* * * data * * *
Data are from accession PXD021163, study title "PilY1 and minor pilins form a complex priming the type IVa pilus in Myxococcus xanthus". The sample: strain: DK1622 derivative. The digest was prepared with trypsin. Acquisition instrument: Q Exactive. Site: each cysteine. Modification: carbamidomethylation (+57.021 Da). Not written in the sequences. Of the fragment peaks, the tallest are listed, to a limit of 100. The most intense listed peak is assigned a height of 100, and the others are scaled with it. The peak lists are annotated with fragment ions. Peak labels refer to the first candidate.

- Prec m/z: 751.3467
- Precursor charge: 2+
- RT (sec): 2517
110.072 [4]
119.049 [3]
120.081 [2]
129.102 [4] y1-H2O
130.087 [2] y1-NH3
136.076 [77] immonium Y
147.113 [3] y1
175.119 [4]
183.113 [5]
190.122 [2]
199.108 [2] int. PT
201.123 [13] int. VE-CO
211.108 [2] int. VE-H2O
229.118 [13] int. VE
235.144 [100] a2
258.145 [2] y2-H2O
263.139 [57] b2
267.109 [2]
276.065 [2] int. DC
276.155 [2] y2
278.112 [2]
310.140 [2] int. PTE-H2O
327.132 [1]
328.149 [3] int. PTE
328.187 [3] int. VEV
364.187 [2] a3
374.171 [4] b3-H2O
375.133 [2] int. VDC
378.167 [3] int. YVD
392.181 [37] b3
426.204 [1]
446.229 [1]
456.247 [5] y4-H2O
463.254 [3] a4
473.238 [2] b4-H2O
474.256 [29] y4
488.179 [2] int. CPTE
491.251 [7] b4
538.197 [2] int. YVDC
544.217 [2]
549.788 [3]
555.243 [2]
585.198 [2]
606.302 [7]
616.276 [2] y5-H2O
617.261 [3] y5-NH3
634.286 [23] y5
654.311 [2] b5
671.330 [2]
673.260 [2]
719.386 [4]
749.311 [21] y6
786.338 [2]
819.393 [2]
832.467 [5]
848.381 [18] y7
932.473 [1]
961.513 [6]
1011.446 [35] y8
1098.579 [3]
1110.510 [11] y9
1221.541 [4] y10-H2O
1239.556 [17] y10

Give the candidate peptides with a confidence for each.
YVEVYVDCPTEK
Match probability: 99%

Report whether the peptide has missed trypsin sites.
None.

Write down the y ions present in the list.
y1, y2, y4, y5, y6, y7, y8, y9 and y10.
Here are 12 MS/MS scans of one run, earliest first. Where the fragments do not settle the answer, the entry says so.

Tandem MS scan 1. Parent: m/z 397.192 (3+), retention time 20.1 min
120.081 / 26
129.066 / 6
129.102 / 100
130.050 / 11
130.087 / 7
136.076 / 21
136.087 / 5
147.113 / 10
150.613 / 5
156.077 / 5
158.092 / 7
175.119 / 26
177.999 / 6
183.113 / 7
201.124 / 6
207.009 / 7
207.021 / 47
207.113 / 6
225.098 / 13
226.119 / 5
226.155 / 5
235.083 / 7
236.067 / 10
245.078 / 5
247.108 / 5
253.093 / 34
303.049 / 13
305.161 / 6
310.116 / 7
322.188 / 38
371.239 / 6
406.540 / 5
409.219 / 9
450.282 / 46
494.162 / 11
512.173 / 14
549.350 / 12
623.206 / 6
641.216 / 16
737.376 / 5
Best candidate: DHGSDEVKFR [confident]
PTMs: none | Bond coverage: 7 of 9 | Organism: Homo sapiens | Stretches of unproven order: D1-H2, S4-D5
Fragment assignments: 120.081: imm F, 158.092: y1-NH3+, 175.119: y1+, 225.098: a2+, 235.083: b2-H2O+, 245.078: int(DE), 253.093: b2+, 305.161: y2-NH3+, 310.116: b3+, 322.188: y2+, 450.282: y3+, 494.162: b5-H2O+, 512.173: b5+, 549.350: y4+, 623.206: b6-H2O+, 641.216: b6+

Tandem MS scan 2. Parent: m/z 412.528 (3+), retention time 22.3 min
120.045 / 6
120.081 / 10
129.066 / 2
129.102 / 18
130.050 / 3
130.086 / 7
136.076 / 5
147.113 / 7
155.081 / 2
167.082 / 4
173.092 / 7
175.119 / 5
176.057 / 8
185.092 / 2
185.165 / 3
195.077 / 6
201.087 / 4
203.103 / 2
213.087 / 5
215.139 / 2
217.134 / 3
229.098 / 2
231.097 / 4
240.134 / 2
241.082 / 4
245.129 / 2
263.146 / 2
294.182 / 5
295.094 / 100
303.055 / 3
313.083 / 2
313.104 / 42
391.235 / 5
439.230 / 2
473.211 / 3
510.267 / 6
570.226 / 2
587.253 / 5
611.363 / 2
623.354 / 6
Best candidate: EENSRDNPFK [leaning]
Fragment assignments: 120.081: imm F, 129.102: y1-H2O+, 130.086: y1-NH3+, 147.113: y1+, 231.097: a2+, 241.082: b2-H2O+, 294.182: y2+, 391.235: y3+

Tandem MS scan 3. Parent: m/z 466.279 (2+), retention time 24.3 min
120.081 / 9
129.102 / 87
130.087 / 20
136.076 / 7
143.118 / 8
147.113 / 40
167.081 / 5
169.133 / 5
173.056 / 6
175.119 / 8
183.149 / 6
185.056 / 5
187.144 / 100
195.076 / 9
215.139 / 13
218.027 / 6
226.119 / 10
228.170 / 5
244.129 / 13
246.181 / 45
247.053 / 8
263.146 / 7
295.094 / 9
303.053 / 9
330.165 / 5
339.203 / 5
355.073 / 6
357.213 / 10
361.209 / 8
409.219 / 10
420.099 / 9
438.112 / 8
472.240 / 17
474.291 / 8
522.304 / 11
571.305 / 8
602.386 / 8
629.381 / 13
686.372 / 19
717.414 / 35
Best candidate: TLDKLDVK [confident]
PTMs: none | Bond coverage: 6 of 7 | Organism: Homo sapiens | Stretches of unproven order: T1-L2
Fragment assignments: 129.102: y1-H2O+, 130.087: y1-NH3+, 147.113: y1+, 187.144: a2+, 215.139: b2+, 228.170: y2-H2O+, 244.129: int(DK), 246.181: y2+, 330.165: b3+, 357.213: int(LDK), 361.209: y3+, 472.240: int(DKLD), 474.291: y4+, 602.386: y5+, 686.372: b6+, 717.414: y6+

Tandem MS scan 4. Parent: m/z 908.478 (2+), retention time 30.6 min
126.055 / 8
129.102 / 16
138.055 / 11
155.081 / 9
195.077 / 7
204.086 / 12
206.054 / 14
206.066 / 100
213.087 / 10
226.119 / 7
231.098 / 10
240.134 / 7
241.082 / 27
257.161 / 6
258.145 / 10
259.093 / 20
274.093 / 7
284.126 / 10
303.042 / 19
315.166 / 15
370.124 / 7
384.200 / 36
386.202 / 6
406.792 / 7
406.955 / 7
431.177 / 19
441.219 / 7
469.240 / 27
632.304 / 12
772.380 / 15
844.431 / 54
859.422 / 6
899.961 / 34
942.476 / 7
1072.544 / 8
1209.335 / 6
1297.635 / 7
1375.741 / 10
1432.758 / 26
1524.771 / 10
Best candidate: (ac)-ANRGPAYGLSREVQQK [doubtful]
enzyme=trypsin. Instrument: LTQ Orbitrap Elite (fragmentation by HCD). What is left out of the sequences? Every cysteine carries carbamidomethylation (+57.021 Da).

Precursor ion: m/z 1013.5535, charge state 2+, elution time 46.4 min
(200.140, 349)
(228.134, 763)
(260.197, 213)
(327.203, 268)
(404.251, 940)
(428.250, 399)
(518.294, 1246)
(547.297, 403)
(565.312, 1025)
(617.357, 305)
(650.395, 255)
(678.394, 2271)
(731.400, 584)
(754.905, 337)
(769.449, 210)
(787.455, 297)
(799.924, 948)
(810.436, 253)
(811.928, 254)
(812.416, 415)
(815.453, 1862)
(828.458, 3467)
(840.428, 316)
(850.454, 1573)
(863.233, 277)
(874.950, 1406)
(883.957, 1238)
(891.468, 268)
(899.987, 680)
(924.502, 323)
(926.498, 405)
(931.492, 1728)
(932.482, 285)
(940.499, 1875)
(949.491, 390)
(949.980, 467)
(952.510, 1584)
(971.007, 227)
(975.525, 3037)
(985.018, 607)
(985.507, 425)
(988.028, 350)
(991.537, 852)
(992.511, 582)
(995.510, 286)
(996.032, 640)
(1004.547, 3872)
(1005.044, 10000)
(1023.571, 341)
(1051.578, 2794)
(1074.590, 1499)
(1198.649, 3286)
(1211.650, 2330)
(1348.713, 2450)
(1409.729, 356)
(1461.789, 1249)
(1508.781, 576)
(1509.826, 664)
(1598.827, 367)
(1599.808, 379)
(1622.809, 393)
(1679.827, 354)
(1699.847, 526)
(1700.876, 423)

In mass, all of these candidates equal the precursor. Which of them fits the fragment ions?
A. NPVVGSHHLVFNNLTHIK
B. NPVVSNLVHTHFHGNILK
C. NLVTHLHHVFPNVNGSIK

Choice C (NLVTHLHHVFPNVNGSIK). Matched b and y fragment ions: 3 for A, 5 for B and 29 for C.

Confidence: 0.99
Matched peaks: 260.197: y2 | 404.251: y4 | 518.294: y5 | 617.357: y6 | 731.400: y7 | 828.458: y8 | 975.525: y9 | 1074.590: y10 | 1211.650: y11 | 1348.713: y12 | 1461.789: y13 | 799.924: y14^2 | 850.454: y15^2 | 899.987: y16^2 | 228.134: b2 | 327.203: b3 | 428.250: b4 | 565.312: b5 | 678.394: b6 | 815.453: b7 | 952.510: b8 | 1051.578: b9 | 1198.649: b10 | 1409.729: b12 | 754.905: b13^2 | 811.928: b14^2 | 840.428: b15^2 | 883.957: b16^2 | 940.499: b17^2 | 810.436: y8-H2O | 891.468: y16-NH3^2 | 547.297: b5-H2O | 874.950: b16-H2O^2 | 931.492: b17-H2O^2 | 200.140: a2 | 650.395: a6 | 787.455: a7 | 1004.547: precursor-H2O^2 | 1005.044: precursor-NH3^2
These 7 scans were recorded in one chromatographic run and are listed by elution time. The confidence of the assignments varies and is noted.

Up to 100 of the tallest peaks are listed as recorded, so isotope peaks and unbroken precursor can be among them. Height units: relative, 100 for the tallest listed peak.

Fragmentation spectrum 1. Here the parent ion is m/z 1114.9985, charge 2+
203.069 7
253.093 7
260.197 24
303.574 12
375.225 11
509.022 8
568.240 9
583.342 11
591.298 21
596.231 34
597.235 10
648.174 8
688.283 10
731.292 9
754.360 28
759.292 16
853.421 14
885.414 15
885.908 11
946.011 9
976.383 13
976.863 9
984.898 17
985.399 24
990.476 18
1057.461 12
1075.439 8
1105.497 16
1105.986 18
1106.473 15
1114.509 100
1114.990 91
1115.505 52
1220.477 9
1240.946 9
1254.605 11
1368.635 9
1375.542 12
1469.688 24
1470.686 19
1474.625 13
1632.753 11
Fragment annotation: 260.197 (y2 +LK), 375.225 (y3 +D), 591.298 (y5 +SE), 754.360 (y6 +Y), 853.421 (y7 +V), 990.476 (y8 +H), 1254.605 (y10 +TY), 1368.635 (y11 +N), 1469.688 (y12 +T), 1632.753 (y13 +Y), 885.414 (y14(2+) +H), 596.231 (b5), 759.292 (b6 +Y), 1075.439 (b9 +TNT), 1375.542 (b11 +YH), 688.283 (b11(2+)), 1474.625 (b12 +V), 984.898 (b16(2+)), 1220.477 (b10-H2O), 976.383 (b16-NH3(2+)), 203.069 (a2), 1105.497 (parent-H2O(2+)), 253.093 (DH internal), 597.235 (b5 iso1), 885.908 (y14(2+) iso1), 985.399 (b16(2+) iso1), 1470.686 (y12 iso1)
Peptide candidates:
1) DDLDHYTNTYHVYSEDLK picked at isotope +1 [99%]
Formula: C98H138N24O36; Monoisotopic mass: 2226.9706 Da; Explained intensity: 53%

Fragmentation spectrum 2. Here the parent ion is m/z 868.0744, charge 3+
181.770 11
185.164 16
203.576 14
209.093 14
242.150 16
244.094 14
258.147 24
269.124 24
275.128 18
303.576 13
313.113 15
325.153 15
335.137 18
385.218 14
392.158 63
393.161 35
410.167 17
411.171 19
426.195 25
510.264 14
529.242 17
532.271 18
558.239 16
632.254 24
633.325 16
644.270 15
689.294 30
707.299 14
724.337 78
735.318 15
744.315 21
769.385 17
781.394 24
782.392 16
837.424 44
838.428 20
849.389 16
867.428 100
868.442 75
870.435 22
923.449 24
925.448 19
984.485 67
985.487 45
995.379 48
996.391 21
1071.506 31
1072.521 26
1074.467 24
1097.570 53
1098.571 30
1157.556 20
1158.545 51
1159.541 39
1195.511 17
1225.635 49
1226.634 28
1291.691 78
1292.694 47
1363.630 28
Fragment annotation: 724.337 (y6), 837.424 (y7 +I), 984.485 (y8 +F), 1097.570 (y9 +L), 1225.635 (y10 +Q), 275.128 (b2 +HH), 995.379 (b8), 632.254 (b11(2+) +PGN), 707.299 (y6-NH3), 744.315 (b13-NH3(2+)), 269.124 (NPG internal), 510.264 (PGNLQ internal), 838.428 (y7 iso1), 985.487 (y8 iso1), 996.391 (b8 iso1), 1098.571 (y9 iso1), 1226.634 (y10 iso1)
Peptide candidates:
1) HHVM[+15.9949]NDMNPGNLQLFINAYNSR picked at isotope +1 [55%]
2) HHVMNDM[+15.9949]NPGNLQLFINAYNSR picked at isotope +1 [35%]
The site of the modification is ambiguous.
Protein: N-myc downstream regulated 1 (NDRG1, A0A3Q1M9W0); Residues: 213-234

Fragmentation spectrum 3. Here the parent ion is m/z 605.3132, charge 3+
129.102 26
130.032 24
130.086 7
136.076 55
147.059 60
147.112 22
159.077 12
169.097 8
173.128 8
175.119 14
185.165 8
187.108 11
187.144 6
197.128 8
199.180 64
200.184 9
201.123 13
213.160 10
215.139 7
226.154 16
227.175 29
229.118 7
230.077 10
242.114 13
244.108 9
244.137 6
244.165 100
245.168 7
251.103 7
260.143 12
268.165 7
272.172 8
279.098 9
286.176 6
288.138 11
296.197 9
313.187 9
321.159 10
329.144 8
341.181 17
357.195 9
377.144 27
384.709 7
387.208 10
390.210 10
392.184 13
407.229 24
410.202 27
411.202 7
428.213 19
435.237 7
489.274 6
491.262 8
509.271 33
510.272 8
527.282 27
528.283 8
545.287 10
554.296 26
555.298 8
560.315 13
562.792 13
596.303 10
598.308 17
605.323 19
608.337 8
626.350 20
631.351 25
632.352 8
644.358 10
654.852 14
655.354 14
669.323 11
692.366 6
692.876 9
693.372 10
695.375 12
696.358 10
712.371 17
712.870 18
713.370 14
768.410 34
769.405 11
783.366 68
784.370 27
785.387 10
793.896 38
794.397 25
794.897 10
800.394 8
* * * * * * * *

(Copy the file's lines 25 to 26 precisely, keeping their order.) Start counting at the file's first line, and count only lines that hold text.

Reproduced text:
278.112 [2]
310.140 [2] int. PTE-H2O